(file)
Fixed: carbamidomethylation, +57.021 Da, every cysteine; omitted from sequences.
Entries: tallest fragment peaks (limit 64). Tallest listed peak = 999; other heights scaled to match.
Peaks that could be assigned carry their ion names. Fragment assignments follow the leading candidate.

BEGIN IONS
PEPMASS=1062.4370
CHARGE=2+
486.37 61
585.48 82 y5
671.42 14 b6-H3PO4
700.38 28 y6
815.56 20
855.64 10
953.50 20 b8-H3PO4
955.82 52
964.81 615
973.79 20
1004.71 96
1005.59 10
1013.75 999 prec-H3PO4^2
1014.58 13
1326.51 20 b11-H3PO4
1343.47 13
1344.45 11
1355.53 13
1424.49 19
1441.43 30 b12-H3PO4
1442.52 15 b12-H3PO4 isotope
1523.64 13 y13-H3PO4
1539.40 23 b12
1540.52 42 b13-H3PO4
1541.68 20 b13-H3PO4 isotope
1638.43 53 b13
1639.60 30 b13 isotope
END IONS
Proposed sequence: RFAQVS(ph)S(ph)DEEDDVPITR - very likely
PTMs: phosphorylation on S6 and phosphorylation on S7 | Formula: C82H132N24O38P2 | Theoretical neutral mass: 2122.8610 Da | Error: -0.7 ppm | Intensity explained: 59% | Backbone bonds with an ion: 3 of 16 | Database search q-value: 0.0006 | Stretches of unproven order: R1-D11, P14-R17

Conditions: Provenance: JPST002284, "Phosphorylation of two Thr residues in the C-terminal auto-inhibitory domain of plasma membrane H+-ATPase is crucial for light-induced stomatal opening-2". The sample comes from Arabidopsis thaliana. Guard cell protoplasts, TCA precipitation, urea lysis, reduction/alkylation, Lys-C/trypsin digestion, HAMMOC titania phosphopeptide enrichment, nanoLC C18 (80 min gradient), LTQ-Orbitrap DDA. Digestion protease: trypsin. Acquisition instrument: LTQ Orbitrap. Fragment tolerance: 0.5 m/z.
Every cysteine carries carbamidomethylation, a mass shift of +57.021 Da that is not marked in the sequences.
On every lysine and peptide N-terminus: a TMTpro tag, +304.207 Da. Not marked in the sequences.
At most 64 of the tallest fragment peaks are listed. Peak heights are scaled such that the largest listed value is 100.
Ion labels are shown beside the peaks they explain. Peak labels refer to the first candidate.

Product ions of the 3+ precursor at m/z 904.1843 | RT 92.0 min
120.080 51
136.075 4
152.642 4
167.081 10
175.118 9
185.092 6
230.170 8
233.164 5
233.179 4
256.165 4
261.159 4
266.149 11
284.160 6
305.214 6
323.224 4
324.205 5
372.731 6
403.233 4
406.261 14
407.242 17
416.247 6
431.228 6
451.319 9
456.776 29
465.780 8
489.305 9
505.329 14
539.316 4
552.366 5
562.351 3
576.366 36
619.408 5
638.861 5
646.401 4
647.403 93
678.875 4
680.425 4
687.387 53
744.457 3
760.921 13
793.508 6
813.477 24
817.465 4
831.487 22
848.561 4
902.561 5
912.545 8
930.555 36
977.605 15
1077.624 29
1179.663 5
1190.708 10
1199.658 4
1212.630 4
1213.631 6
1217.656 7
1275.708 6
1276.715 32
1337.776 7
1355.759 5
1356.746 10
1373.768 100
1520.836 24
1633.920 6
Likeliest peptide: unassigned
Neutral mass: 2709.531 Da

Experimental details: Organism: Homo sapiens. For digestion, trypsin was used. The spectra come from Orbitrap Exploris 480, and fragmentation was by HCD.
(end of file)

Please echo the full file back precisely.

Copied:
Fixed: carbamidomethylation, +57.021 Da, every cysteine; omitted from sequences.
Entries: tallest fragment peaks (limit 64). Tallest listed peak = 999; other heights scaled to match.
Peaks that could be assigned carry their ion names. Fragment assignments follow the leading candidate.

BEGIN IONS
PEPMASS=1062.4370
CHARGE=2+
486.37 61
585.48 82 y5
671.42 14 b6-H3PO4
700.38 28 y6
815.56 20
855.64 10
953.50 20 b8-H3PO4
955.82 52
964.81 615
973.79 20
1004.71 96
1005.59 10
1013.75 999 prec-H3PO4^2
1014.58 13
1326.51 20 b11-H3PO4
1343.47 13
1344.45 11
1355.53 13
1424.49 19
1441.43 30 b12-H3PO4
1442.52 15 b12-H3PO4 isotope
1523.64 13 y13-H3PO4
1539.40 23 b12
1540.52 42 b13-H3PO4
1541.68 20 b13-H3PO4 isotope
1638.43 53 b13
1639.60 30 b13 isotope
END IONS
Proposed sequence: RFAQVS(ph)S(ph)DEEDDVPITR - very likely
PTMs: phosphorylation on S6 and phosphorylation on S7 | Formula: C82H132N24O38P2 | Theoretical neutral mass: 2122.8610 Da | Error: -0.7 ppm | Intensity explained: 59% | Backbone bonds with an ion: 3 of 16 | Database search q-value: 0.0006 | Stretches of unproven order: R1-D11, P14-R17

Conditions: Provenance: JPST002284, "Phosphorylation of two Thr residues in the C-terminal auto-inhibitory domain of plasma membrane H+-ATPase is crucial for light-induced stomatal opening-2". The sample comes from Arabidopsis thaliana. Guard cell protoplasts, TCA precipitation, urea lysis, reduction/alkylation, Lys-C/trypsin digestion, HAMMOC titania phosphopeptide enrichment, nanoLC C18 (80 min gradient), LTQ-Orbitrap DDA. Digestion protease: trypsin. Acquisition instrument: LTQ Orbitrap. Fragment tolerance: 0.5 m/z.
Every cysteine carries carbamidomethylation, a mass shift of +57.021 Da that is not marked in the sequences.
On every lysine and peptide N-terminus: a TMTpro tag, +304.207 Da. Not marked in the sequences.
At most 64 of the tallest fragment peaks are listed. Peak heights are scaled such that the largest listed value is 100.
Ion labels are shown beside the peaks they explain. Peak labels refer to the first candidate.

Product ions of the 3+ precursor at m/z 904.1843 | RT 92.0 min
120.080 51
136.075 4
152.642 4
167.081 10
175.118 9
185.092 6
230.170 8
233.164 5
233.179 4
256.165 4
261.159 4
266.149 11
284.160 6
305.214 6
323.224 4
324.205 5
372.731 6
403.233 4
406.261 14
407.242 17
416.247 6
431.228 6
451.319 9
456.776 29
465.780 8
489.305 9
505.329 14
539.316 4
552.366 5
562.351 3
576.366 36
619.408 5
638.861 5
646.401 4
647.403 93
678.875 4
680.425 4
687.387 53
744.457 3
760.921 13
793.508 6
813.477 24
817.465 4
831.487 22
848.561 4
902.561 5
912.545 8
930.555 36
977.605 15
1077.624 29
1179.663 5
1190.708 10
1199.658 4
1212.630 4
1213.631 6
1217.656 7
1275.708 6
1276.715 32
1337.776 7
1355.759 5
1356.746 10
1373.768 100
1520.836 24
1633.920 6
Likeliest peptide: unassigned
Neutral mass: 2709.531 Da

Experimental details: Organism: Homo sapiens. For digestion, trypsin was used. The spectra come from Orbitrap Exploris 480, and fragmentation was by HCD.